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Background: Despite the fact that anaemia is a preventable morbidity in most cases, its prevalence among pregnant women is still unacceptably high especially in rural and sub-urban settings. This is worrisome considering the enormous contribution of anaemia to maternal and infant morbidity and mortality.
Objective: This study aimed at determining the prevalence of anaemia at booking, identifying and describing its risk factors among pregnant women who attended the antenatal clinic of General Hospital, Etinan, a sub-urban area in Akwa Ibom State, South-South Nigeria.
Methodology: This was a cross-sectional descriptive study involving 375 pregnant women seen at the antenatal (booking) clinic of General Hospital, Etinan, between April and October 2018, recruited through non-probability consecutive sampling technique. A pretested semi-structured interviewer-administered questionnaire was used to obtain data on socio-demographic, family and nutritional characteristics and obstetric and medical history of the respondents. Blood sample of each respondent was obtained from the median cubital vein, analysed with haemoglobinometer and their haemogloin (Hb) level determined and classified.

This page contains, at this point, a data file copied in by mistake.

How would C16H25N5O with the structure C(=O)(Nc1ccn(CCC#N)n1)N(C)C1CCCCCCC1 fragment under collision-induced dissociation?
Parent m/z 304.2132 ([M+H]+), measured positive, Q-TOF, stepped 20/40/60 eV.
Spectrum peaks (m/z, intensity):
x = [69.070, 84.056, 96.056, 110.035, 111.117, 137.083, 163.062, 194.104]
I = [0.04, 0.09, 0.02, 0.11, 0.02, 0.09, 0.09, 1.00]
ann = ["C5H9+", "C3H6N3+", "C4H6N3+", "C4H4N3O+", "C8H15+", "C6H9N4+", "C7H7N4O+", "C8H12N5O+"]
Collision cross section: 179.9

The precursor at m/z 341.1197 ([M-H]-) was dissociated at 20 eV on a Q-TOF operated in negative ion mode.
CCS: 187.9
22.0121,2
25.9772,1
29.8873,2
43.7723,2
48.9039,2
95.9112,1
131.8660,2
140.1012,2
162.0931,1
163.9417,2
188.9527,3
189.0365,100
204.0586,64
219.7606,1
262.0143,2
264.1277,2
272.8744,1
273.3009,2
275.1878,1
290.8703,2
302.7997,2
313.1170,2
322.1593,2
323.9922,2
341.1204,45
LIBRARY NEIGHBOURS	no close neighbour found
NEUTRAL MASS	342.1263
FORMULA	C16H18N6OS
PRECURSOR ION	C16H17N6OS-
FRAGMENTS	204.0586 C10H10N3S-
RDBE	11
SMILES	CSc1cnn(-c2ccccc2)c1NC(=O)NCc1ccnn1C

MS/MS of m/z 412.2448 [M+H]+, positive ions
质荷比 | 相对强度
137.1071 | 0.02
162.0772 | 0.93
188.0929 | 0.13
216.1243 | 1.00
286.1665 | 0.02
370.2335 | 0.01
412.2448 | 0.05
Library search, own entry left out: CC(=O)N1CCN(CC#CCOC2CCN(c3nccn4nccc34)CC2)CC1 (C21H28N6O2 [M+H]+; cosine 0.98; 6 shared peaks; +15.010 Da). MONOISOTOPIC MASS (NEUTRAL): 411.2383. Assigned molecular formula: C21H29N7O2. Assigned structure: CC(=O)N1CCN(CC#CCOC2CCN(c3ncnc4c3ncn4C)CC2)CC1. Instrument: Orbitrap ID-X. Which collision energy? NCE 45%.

Results: The age of the respondents ranged from 15-49 years with mean and standard deviation of 26.62 + 6.29 years. Results obtained show that out of 375 pregnant women, 265 had Hb <11g/dl giving 70.67% of anaemia among them. While 18.49% had mild anaemia (Hb:10.0-10.9g/dl), 4.15% had severe anaemia(Hb:<7.0g/dl). Anaemia was statistically associated with rural residence (p=0.024), low educational status (p=0.02), low family income (p=0.003), being married (p=0.016), lower parity (p=0.000), late booking (p=0.001), non-use of family planning (p=0.000), non-use of insecticide-treated nets (p=0.000), febrile illness in index pregnancy (p=0.000) and poor nutrition (p=0.000).
Conclusion: The prevalence of anaemia among pregnant women in the study is high. This has far-reaching negative implications on the health status of the women during pregnancy, delivery and puerperum and that of the fetus. The need for preconception counseling and screening, health and nutrition education, early booking, contraception, treatment and prevention of causes of febrile illness, priority to girl child education and overall poverty eradication measures and recommended.